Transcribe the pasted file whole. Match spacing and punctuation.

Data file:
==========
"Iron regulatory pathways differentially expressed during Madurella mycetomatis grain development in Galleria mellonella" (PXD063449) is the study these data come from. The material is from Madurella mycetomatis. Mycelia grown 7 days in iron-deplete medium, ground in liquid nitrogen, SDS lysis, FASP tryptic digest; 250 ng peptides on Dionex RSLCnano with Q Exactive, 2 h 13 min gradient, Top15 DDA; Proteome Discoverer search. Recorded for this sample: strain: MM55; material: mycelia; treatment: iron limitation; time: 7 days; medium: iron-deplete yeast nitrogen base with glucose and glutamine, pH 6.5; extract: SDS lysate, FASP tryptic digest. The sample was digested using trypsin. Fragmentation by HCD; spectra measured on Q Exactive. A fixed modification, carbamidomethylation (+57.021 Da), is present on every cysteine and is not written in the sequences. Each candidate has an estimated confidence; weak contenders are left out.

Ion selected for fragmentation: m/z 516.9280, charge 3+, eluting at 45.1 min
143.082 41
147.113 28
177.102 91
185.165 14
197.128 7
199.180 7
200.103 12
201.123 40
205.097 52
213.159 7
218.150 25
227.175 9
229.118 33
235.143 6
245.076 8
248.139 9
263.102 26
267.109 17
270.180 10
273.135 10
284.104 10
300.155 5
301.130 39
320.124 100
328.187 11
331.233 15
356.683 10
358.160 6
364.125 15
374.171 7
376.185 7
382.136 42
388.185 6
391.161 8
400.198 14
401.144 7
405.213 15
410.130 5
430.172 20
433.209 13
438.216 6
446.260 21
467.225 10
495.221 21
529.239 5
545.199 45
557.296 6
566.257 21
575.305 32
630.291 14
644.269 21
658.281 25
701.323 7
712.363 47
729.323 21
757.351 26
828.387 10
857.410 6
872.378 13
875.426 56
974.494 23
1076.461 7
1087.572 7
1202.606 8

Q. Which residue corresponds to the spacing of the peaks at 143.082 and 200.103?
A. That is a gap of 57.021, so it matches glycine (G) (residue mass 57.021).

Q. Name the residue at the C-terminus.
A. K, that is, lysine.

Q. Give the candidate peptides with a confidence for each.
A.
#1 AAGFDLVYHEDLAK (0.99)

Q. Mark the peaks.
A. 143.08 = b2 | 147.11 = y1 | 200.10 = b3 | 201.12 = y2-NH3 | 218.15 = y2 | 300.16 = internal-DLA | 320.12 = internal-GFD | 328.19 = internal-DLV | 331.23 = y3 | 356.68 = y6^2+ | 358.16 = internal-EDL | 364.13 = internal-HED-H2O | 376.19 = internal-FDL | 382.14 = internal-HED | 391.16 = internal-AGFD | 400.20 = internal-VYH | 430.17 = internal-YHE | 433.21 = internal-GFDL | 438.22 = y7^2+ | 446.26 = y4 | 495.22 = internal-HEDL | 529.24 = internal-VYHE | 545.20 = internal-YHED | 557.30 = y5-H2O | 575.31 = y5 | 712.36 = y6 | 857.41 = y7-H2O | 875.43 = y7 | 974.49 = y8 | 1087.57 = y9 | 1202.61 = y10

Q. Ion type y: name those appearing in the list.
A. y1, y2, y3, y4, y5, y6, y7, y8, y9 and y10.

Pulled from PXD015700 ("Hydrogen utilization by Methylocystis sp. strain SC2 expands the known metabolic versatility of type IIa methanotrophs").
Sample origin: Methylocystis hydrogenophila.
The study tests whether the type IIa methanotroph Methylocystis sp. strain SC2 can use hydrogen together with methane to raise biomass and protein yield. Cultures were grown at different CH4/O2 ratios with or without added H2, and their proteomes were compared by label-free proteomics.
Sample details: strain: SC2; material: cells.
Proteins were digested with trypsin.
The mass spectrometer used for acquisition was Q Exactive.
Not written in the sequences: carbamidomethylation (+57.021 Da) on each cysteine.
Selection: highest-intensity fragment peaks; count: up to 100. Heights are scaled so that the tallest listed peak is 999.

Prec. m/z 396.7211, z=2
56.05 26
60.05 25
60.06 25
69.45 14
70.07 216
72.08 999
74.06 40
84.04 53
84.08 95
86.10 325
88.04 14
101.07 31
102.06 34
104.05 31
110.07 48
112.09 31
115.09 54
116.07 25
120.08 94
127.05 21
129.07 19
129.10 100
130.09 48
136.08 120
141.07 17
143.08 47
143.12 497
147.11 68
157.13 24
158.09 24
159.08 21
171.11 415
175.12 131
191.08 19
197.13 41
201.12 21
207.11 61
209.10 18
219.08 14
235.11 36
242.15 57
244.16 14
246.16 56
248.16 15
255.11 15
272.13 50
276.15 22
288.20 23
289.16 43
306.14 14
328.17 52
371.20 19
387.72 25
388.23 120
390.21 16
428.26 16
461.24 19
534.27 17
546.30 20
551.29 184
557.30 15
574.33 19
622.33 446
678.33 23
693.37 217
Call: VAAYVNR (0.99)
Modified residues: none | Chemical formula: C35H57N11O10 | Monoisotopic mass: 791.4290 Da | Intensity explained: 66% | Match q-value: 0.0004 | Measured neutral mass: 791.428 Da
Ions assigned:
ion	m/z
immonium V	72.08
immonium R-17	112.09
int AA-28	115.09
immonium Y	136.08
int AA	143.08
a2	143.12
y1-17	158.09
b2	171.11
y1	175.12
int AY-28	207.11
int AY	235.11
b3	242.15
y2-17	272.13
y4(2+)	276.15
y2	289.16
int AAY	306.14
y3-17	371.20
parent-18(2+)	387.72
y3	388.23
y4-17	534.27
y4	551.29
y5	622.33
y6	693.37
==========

"Iron regulatory pathways differentially expressed during Madurella mycetomatis grain development in Galleria mellonella" (PXD063449) is the study these data come from. The material is from Madurella mycetomatis. Mycelia grown 7 days in iron-deplete medium, ground in liquid nitrogen, SDS lysis, FASP tryptic digest; 250 ng peptides on Dionex RSLCnano with Q Exactive, 2 h 13 min gradient, Top15 DDA; Proteome Discoverer search. Recorded for this sample: strain: MM55; material: mycelia; treatment: iron limitation; time: 7 days; medium: iron-deplete yeast nitrogen base with glucose and glutamine, pH 6.5; extract: SDS lysate, FASP tryptic digest. The sample was digested using trypsin. Fragmentation by HCD; spectra measured on Q Exactive. A fixed modification, carbamidomethylation (+57.021 Da), is present on every cysteine and is not written in the sequences. Each candidate has an estimated confidence; weak contenders are left out.

Ion selected for fragmentation: m/z 516.9280, charge 3+, eluting at 45.1 min
143.082 41
147.113 28
177.102 91
185.165 14
197.128 7
199.180 7
200.103 12
201.123 40
205.097 52
213.159 7
218.150 25
227.175 9
229.118 33
235.143 6
245.076 8
248.139 9
263.102 26
267.109 17
270.180 10
273.135 10
284.104 10
300.155 5
301.130 39
320.124 100
328.187 11
331.233 15
356.683 10
358.160 6
364.125 15
374.171 7
376.185 7
382.136 42
388.185 6
391.161 8
400.198 14
401.144 7
405.213 15
410.130 5
430.172 20
433.209 13
438.216 6
446.260 21
467.225 10
495.221 21
529.239 5
545.199 45
557.296 6
566.257 21
575.305 32
630.291 14
644.269 21
658.281 25
701.323 7
712.363 47
729.323 21
757.351 26
828.387 10
857.410 6
872.378 13
875.426 56
974.494 23
1076.461 7
1087.572 7
1202.606 8

Q. Which residue corresponds to the spacing of the peaks at 143.082 and 200.103?
A. That is a gap of 57.021, so it matches glycine (G) (residue mass 57.021).

Q. Name the residue at the C-terminus.
A. K, that is, lysine.

Q. Give the candidate peptides with a confidence for each.
A.
#1 AAGFDLVYHEDLAK (0.99)

Q. Mark the peaks.
A. 143.08 = b2 | 147.11 = y1 | 200.10 = b3 | 201.12 = y2-NH3 | 218.15 = y2 | 300.16 = internal-DLA | 320.12 = internal-GFD | 328.19 = internal-DLV | 331.23 = y3 | 356.68 = y6^2+ | 358.16 = internal-EDL | 364.13 = internal-HED-H2O | 376.19 = internal-FDL | 382.14 = internal-HED | 391.16 = internal-AGFD | 400.20 = internal-VYH | 430.17 = internal-YHE | 433.21 = internal-GFDL | 438.22 = y7^2+ | 446.26 = y4 | 495.22 = internal-HEDL | 529.24 = internal-VYHE | 545.20 = internal-YHED | 557.30 = y5-H2O | 575.31 = y5 | 712.36 = y6 | 857.41 = y7-H2O | 875.43 = y7 | 974.49 = y8 | 1087.57 = y9 | 1202.61 = y10

Q. Ion type y: name those appearing in the list.
A. y1, y2, y3, y4, y5, y6, y7, y8, y9 and y10.

Pulled from PXD015700 ("Hydrogen utilization by Methylocystis sp. strain SC2 expands the known metabolic versatility of type IIa methanotrophs").
Sample origin: Methylocystis hydrogenophila.
The study tests whether the type IIa methanotroph Methylocystis sp. strain SC2 can use hydrogen together with methane to raise biomass and protein yield. Cultures were grown at different CH4/O2 ratios with or without added H2, and their proteomes were compared by label-free proteomics.
Sample details: strain: SC2; material: cells.
Proteins were digested with trypsin.
The mass spectrometer used for acquisition was Q Exactive.
Not written in the sequences: carbamidomethylation (+57.021 Da) on each cysteine.
Selection: highest-intensity fragment peaks; count: up to 100. Heights are scaled so that the tallest listed peak is 999.

Prec. m/z 396.7211, z=2
56.05 26
60.05 25
60.06 25
69.45 14
70.07 216
72.08 999
74.06 40
84.04 53
84.08 95
86.10 325
88.04 14
101.07 31
102.06 34
104.05 31
110.07 48
112.09 31
115.09 54
116.07 25
120.08 94
127.05 21
129.07 19
129.10 100
130.09 48
136.08 120
141.07 17
143.08 47
143.12 497
147.11 68
157.13 24
158.09 24
159.08 21
171.11 415
175.12 131
191.08 19
197.13 41
201.12 21
207.11 61
209.10 18
219.08 14
235.11 36
242.15 57
244.16 14
246.16 56
248.16 15
255.11 15
272.13 50
276.15 22
288.20 23
289.16 43
306.14 14
328.17 52
371.20 19
387.72 25
388.23 120
390.21 16
428.26 16
461.24 19
534.27 17
546.30 20
551.29 184
557.30 15
574.33 19
622.33 446
678.33 23
693.37 217
Call: VAAYVNR (0.99)
Modified residues: none | Chemical formula: C35H57N11O10 | Monoisotopic mass: 791.4290 Da | Intensity explained: 66% | Match q-value: 0.0004 | Measured neutral mass: 791.428 Da
Ions assigned:
ion	m/z
immonium V	72.08
immonium R-17	112.09
int AA-28	115.09
immonium Y	136.08
int AA	143.08
a2	143.12
y1-17	158.09
b2	171.11
y1	175.12
int AY-28	207.11
int AY	235.11
b3	242.15
y2-17	272.13
y4(2+)	276.15
y2	289.16
int AAY	306.14
y3-17	371.20
parent-18(2+)	387.72
y3	388.23
y4-17	534.27
y4	551.29
y5	622.33
y6	693.37